After the terrible loss of the Titanic in 1912, White Star naturally planned replacements for her. A replacement liner called Ceric, Germanic or Homeric – depending on when in the planning stage they were – of approximately 30,000 gross tons was supposed to team with the Olympic and the future Britannic. Also, more or less serious plans of a ship that would be the first to exceed a thousand feet in length were proposed. None of these liners ever came very far in the planning stage due to the outbreak of World War I. After the war White Star received the two German liners Columbus and Bismarck – who they renamed Homeric and Majestic – and thereby the pre-war Titanic-replacements were deleted once and for all.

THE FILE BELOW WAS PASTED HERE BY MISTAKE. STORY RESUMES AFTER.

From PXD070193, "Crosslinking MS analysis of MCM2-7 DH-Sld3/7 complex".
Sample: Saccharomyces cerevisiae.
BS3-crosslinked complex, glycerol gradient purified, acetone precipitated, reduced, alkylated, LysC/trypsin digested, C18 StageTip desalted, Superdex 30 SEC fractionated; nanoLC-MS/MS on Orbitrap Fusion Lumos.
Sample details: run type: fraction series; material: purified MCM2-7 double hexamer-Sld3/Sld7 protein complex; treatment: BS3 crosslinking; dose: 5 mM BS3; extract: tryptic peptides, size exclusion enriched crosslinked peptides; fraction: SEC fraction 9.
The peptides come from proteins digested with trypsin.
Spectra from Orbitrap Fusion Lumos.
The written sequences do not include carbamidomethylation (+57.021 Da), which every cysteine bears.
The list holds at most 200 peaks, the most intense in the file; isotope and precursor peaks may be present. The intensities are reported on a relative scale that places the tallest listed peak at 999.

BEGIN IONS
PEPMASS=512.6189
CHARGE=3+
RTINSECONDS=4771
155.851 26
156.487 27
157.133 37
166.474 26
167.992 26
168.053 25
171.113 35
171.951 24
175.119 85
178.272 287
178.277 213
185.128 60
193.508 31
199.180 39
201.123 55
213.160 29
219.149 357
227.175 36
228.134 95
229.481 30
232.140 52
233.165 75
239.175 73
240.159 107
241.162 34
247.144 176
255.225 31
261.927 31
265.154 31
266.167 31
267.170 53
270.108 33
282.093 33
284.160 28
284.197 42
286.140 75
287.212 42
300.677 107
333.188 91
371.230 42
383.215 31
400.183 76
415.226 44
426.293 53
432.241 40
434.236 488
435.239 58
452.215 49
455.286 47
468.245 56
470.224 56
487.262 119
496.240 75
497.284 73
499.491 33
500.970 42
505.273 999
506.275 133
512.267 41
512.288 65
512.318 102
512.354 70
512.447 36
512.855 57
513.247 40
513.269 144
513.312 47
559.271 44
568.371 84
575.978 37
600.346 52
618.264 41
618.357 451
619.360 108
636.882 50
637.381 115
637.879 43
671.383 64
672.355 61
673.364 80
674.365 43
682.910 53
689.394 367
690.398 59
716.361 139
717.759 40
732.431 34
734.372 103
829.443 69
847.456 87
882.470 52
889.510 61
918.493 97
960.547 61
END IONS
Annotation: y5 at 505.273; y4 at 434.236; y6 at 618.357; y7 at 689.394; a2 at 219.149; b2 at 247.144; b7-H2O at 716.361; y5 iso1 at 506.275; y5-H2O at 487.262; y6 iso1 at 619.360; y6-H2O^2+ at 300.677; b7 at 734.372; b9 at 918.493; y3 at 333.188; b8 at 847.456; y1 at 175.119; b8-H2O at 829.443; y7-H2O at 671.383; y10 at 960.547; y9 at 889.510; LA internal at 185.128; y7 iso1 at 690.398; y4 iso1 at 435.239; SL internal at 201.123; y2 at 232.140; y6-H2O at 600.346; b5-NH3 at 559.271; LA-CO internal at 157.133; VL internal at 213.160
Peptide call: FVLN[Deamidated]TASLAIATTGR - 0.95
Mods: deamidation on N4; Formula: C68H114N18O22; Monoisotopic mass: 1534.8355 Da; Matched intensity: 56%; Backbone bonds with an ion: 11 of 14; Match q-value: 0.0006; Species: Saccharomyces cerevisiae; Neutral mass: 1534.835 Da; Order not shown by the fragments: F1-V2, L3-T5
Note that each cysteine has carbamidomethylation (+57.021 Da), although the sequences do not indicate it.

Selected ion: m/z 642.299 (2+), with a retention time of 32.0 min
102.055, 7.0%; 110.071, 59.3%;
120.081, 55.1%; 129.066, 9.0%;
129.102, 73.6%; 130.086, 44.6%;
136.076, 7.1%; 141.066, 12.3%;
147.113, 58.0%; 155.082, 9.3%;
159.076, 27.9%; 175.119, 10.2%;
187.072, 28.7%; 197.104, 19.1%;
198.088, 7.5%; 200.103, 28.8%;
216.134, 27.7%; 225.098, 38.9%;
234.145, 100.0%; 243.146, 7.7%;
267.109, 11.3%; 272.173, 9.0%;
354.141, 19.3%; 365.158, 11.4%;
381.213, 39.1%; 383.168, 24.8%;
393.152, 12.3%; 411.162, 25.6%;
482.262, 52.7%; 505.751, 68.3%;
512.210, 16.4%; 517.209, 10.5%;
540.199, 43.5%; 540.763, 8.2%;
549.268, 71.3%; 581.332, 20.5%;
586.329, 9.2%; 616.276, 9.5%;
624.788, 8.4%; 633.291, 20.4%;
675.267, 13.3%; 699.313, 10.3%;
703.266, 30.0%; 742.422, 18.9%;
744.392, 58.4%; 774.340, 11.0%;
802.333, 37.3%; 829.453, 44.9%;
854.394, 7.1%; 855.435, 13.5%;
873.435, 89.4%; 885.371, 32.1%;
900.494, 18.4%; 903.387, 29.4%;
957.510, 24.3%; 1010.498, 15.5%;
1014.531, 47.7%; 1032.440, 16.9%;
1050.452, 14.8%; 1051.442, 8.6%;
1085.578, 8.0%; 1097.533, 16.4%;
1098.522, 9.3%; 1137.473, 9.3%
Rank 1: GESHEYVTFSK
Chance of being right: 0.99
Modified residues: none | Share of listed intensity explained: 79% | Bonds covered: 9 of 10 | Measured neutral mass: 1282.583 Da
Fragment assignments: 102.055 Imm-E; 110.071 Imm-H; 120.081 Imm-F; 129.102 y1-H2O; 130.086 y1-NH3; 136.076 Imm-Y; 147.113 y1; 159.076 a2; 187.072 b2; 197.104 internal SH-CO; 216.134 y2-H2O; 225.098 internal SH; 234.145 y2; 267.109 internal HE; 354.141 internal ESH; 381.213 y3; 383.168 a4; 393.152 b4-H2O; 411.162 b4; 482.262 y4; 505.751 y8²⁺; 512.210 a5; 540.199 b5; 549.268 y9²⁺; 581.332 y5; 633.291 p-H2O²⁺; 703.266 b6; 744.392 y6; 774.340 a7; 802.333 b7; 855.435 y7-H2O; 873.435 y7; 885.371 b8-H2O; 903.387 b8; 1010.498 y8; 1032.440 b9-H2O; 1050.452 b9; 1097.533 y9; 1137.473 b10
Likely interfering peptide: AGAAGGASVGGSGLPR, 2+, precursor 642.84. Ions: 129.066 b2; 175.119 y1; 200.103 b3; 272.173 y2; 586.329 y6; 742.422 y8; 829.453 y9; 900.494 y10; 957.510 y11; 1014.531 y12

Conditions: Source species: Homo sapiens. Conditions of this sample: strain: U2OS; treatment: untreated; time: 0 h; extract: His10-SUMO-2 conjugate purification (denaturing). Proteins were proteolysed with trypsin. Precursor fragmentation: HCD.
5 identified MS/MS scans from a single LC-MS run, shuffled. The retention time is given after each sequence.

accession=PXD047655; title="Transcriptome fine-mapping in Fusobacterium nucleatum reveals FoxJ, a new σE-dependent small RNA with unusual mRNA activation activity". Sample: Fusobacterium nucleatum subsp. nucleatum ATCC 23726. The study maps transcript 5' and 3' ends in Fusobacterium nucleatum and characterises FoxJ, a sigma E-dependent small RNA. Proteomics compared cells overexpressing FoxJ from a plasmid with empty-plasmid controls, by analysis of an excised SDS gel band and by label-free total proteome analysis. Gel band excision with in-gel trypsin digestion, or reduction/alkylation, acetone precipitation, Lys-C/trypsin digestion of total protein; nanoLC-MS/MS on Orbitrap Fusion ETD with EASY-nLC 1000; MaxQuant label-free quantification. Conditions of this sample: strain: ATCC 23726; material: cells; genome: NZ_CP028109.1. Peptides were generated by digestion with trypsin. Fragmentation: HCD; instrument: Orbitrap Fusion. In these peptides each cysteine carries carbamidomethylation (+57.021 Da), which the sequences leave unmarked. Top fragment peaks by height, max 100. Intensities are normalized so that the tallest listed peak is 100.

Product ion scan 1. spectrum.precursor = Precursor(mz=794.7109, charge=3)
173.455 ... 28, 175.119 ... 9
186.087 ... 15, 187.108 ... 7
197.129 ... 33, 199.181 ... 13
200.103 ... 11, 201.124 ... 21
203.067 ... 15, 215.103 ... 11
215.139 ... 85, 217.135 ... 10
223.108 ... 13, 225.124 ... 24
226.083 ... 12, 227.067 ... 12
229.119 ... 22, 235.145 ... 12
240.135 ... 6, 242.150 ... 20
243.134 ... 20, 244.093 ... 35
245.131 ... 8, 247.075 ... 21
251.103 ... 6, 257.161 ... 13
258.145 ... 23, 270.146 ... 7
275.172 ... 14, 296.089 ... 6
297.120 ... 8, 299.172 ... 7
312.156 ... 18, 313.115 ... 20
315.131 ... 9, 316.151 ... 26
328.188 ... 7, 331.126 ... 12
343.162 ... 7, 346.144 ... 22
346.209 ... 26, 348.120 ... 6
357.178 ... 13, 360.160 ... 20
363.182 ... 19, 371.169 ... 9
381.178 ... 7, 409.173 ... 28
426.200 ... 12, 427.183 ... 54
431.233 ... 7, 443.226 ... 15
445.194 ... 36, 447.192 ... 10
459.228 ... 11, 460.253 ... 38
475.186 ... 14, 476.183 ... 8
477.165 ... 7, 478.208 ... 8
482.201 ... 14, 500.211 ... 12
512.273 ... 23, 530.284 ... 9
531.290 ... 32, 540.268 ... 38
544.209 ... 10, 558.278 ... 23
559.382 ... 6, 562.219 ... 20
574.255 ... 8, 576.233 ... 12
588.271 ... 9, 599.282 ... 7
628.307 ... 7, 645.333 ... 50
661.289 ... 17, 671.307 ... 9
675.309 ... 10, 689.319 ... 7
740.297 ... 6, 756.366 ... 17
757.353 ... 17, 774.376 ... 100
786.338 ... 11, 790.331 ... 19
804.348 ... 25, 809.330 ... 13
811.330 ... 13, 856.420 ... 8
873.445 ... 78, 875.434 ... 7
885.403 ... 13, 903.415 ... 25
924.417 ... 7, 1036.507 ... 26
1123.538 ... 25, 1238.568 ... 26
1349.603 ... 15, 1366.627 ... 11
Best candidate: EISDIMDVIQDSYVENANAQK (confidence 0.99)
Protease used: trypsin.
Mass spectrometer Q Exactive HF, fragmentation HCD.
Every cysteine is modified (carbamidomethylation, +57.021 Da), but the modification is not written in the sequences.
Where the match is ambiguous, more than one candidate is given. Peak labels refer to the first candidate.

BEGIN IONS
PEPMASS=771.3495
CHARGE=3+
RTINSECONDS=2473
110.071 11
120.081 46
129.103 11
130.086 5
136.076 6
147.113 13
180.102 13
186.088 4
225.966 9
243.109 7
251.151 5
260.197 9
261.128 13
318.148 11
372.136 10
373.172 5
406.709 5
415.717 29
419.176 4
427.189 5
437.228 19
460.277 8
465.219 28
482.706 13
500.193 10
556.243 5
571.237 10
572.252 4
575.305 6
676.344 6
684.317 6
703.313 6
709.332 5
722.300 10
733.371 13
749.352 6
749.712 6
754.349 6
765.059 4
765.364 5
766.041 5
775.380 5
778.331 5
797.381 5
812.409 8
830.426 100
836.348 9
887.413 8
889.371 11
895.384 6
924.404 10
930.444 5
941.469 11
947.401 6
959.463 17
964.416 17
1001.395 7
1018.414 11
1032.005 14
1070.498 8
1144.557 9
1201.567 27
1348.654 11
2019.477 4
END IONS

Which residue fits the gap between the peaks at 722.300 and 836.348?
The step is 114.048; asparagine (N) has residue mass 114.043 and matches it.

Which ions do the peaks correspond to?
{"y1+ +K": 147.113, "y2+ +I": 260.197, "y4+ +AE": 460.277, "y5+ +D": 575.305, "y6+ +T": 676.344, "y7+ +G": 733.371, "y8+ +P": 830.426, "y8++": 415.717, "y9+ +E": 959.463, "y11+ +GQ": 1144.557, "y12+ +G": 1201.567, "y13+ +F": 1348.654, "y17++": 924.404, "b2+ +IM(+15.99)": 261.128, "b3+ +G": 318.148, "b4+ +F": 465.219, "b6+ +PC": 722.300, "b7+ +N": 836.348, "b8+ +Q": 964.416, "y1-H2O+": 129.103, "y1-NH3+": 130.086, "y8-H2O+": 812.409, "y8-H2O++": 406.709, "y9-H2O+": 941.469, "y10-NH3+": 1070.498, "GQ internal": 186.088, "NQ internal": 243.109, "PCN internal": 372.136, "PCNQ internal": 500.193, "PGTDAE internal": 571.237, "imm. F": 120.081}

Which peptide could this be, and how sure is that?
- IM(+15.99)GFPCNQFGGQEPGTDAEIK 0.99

When the world had recovered from World War I, shipping companies all over the world started to build new ships. The Cunard Line began construction of the Queen Mary and the French Line commenced work on their giant Normandie. Naturally, the White Star Line also had wanted a large post war liner and gave Harland & Wolff the order to build a liner with an estimated gross tonnage of 60,000 and a length of 1,010 feet. With this length, it is highly plausible that the actual gross tonnage would have ended up somewhere near the 80,000-ton mark. The ship, who was intended to be named Oceanic, would have a service speed above that of Germany’s Bremen and thereby putting White Star in the race for the Blue Riband once again. In appearance, she would resemble the two later 27,000 gross ton motor liners Britannic and Georgic but she would sport three squat funnels instead of two. The keel was laid at Harland & Wolff on June 28, 1928. But when the Depression struck the next year, work on the giant ship was abandoned. Almost the entire keel of the Oceanic had been laid, but it was demolished and reused on the earlier mentioned Britannic in 1930. Later, White Star merged with Cunard and had their share when they could take part of the Queen Mary.